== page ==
Joker ,
by Brian Azzarello

This is brilliant. The whole story is told from the point of view of a common crook who gets in way over his head when he starts working for the Joker, who has just been released from Arkham. His character narrates the whole story like classic film noir, and shows us the dark and twisted world that the Joker inhabits, and what he does on a day to day basis.

In fact, you can tell that Heath Ledger got a lot of his inspiration for his Joker performance in Dark Knight from this book. This Joker isn't the goofy trickster of the past, but the scarred, scary, insane, violent psycho.

The most intriguing part was that we get a first-hand look at Gotham's complex world of crime, told through the eyes of the criminals themselves - not through Batman's eyes, like we usually do. In fact, Batman is barely in this, though his presence is felt throughout.

Batman: The Black Glove , by Grant Morrison

First half was great. It's the classic trope: a bunch of people are called to a strange mansion in the middle of nowhere, and have to solve a mystery as they're all killed, one by one. Except in this case, Batman is there, and everyone else is almost as good as he is. There's a lot of history here, but even if you've never heard of the other heroes, you can pick up enough of their backstories to enjoy this book.

On the other hand, the second half is...meh. It's pretty scattershot, and I'm not really sure how these stories are supposed to connect, or IF they're supposed to connect. There's a lot of stuff that gets touched on in Batman: R.I.P., but it's even more confusing and hard to follow than that was.

The first half shows how great Morrison's writing can be. The second half shows how damned difficult Morrison's writing can be.

Green Lantern:
Rage of the Red Lanterns,
by Geoff Johns

One of the better GL books. Previous books I've read have focused far too much on huge battles and fighting massive, unstoppable foes, and it quickly overloads your senses. But this had much greater focus on the characters themselves, and how the GL Corps functions, which I thought was great.

That said, you pretty much need to read the Sinestro Corps War books before this, and you should probably read this before you read the Blackest Night event.

Superman: Whatever Happened to the Man of Tomorrow? , by Alan Moore

Stopped in to the library today to check this out. I paged through, and found out that I had already read it. I read the main, titular story a few months ago. The second story, featuring a dying Superman being helped by the Swamp Thing, I read in Moore's Saga of the Swamp Thing series. The third was remade as an episode of the Justice League animated series.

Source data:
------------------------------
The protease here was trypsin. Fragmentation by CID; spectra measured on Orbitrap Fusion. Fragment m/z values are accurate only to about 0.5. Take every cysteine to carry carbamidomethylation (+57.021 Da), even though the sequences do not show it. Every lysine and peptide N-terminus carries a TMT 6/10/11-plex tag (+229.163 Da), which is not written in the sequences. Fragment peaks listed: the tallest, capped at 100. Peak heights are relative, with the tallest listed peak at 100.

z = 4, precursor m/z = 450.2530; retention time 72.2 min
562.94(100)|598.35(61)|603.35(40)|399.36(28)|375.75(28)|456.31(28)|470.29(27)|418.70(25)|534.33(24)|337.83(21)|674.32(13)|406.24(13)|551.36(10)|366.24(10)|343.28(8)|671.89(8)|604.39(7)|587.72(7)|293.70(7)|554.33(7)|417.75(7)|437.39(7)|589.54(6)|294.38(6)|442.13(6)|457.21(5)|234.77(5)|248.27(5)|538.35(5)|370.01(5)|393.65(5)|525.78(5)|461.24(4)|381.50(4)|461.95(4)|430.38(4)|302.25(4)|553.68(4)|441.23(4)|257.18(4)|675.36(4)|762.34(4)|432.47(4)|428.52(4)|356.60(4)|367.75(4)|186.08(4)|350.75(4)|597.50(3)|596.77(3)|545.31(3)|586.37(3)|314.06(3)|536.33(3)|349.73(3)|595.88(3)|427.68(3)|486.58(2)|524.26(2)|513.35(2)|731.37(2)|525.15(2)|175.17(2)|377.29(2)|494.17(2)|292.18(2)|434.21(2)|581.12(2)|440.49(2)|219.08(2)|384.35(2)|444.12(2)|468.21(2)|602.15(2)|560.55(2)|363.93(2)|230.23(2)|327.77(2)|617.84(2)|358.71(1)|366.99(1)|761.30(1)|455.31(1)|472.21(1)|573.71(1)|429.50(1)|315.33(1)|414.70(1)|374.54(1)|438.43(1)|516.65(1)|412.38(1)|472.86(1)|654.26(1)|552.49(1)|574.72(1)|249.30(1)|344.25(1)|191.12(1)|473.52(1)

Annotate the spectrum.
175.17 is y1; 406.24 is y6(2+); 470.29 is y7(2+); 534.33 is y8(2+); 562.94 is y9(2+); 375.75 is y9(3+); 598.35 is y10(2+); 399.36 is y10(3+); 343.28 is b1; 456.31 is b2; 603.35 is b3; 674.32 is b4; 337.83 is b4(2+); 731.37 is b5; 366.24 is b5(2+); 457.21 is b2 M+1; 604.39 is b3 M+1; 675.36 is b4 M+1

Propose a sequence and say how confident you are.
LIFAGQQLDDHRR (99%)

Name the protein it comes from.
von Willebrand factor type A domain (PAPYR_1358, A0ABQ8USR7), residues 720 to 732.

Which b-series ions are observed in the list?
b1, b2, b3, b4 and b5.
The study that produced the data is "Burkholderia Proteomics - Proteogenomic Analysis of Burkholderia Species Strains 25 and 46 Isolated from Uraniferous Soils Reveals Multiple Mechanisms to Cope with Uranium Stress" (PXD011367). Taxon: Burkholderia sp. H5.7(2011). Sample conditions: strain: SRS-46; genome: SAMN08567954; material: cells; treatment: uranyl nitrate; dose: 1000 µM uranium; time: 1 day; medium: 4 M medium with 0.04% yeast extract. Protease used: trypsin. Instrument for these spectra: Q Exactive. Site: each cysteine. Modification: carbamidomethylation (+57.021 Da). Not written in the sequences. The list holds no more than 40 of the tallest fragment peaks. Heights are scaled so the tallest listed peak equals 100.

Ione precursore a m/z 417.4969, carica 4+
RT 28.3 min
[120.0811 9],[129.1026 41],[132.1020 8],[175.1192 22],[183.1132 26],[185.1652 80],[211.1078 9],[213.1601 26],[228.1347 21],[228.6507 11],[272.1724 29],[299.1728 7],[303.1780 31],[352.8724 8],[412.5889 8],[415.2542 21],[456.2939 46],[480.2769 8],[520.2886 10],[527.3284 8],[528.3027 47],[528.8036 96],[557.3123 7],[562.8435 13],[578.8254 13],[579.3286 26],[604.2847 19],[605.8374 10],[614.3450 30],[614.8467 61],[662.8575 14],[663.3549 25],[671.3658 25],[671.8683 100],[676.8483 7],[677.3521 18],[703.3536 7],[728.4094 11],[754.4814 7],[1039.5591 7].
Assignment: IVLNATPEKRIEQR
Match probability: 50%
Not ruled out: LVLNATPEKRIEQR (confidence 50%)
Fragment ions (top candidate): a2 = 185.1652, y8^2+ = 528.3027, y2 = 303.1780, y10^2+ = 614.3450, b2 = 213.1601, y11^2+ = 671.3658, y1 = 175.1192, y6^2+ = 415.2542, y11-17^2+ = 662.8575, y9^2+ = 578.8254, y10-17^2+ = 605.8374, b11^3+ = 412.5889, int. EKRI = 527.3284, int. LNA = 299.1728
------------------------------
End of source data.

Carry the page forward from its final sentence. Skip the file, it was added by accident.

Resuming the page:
All of it is quite good, and definitely worth a read.

Jack of Fables: The
(Nearly) Great Escape,
by Bill Willingham

I didn't have very high expectations for this spin-off series, but I was pleasantly surprised. Jack's selfish arrogance is played up for comedic effect, and there are tons of new Fable characters introduced (like Dorothy's gang, Humpty Dumpty, Paul Bunyan, Black Sambo), and a few old ones return too. I'll definitely be checking out the rest of the series.

fMRI used to read signals in visual cortex and reconstruct them into video

Wow, this is quite a surprise. This type of research is extremely interesting to me, because it shows how close we're getting to recording our vision, thoughts, and dreams - not to mention controlling computers with our minds and broadcasting thoughts to other people.

Imagine a future where people walk around with recording devices implanted in their heads, saving everything they see as video or streaming it onto the internet. Then imagine being able to review your recorded memories at a later time. That would go a long way toward fixing the problems we have with our faulty, imperfect, malleable memories. Add that to the recent findings that people are relying on computers (or smartphones) to remember things for them, and it looks like biological memory storage may one day become obsolete.

Examining DC’s New 52

When DC announced that they were effectively “rebooting” their entire comics lineup, I admit I was a little disappointed. I finally started getting familiar with the DC universe’s considerable backstory, and now they were going to toss much of it away? Argh.

But I can see why they do it, and if they can do it well, I’m more than happy to play along. Having a major jumping-on point can be quite useful to a lot of people, especially me.

Anyway, I decided to check out every single new Issue #1 that DC is publishing – all 52 of them – and offer my thoughts on each one. Many of these characters are unfamiliar to me, or they’ve changed, or whatever. But some I’m very familiar with (hello, Batman) and I could be pretty irritated if they change too much. Let’s take a look.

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Ex Machina: Term Limits,
by Brian K. Vaughan

Wow, the ending to this series does not disappoint...much. Most of the storylines that've been building up come to satisfying conclusions, except for one or two things we don't get answers for, and one or two things that have unsatisfying conclusions.

Holy crap, that's vague, isn't it? Yeah...what can I say that won't give away the ending, or will actually make sense to anyone who's not familiar with the series? Bah.

Read this series. Now. Review over.